• $99 was spent on long-tail keyword research
    • $598 in 4 new articles, trying out a new writing team
    • $18 was spent paying an editor to fix some content
    • $90 was spent paying our niche researcher to research products for 5 new articles
    • $75 was spent on post template design & publishing 1st post.

Of course, as you can quickly tell, a lot of this cost could be negated by opting to do the work yourself.

For example… the $750 spent on project management could be avoided by managing your own site.

The $598 for content and $99 for keyword research could be avoided by doing your own keyword research and writing.

The $18 spent on editing could be avoided by doing your own editing.

And you could also skip the $90 research cost by opting to do your own research.

As you are probably noticing, there is a mindset here that you can really tap into… and that is a mindset of self-sufficiency. The more you opt to do on your own, spending your time instead of your money, the better control over quality you will have… and the less you will spend.

This reinforces the fact that affiliate marketing is truly accessible to anyone.


As month-two of this case study came to a close, I spent some time reflecting on what we had accomplished.

I’ve done a lot of affiliate marketing in my time. In fact, that has been my predominant focus for the past 10 years or more!

But even so, this case study is a level above anything I’ve ever done. Never have I attacked a project so intensely, and with so much knowledge and experience, as this one.

And with that being said, the pace has been incredibly fast. So fast that I am beginning to see the big problem-areas where issues tend to arise.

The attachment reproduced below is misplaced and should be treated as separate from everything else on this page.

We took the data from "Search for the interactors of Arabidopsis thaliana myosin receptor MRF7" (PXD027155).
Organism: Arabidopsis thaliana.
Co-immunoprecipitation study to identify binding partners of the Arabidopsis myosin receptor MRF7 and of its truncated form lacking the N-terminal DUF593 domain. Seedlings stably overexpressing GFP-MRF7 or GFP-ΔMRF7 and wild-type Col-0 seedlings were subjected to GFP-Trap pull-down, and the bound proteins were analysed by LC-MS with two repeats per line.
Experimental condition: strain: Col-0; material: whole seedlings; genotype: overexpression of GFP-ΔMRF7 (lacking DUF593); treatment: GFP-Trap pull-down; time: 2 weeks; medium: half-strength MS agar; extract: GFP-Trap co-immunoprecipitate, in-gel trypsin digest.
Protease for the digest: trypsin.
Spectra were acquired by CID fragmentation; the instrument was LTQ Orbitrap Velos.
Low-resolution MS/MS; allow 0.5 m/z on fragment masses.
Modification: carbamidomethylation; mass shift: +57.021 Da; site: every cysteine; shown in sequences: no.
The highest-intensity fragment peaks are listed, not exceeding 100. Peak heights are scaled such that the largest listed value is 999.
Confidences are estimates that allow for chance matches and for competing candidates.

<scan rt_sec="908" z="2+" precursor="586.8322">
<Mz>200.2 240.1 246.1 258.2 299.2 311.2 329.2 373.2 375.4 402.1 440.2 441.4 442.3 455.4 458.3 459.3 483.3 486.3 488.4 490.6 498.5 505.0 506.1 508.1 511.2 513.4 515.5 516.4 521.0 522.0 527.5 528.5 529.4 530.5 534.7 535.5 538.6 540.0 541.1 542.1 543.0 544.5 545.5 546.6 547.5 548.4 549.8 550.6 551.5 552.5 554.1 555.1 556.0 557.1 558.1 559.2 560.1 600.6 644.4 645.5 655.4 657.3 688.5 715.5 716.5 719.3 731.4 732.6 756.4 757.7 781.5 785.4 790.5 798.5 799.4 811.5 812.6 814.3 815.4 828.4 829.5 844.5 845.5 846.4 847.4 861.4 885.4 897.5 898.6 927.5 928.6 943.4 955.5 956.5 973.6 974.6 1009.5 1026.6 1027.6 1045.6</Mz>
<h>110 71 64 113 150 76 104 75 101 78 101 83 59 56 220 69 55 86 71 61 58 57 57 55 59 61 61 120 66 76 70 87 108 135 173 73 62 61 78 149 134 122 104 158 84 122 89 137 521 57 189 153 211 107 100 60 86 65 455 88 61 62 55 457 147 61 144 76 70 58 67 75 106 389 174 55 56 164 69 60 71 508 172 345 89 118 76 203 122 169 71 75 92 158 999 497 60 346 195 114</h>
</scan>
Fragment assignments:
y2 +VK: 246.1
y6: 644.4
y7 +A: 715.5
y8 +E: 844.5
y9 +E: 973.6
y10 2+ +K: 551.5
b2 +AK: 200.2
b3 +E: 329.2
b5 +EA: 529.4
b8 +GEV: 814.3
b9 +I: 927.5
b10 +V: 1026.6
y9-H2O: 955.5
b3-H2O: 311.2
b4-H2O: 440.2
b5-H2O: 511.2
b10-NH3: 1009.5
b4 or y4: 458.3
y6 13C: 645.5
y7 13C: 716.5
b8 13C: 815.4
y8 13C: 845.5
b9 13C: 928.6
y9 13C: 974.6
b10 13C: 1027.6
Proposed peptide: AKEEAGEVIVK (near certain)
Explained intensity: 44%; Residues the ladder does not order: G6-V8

For example… I thought that with the amount of work that was done in month one, it would be a little bit more easy coasting in month-two. We had, after all, found a bunch of keywords, created a template guide to follow, and spent a decent amount of up-front time and money on research.

But the research is what surprised me. As it turns out, it is taking a lot longer than expected… and we are still in that phase. Research for internet marketing just takes longer than most people realize!

It is also important to point out that nobody cares as much as you do!

And if you are doing this on your own, from scratch, then the quality is going to be so much better than it would have been if you had chosen to outsource it.

Finding someone who cares as much about your website and your success as you is nearly impossible.

And if you’re not careful, outsourcing can eat your lunch with the problems it can cause!

One big tip that I walked away from month-two with was this: Don’t expect to make money in month-two, at all.

Surprises are still coming up, and it is going to take longer than you think it does. But don’t give up! Once the blog posts start going up consistently, things will start to change!

It just takes time.

But… there is also no time like the present to get started!

So once again, I implore you… if you are thinking of starting your own blog and following along on this project as well, it is not too late to start!

Startup a blog, create content fast, get writing, and join us in this awesome case-study journey on affiliate marketing!

If you are new to this affiliate marketing case study series, you can check out month one's affiliate marketing case study post here.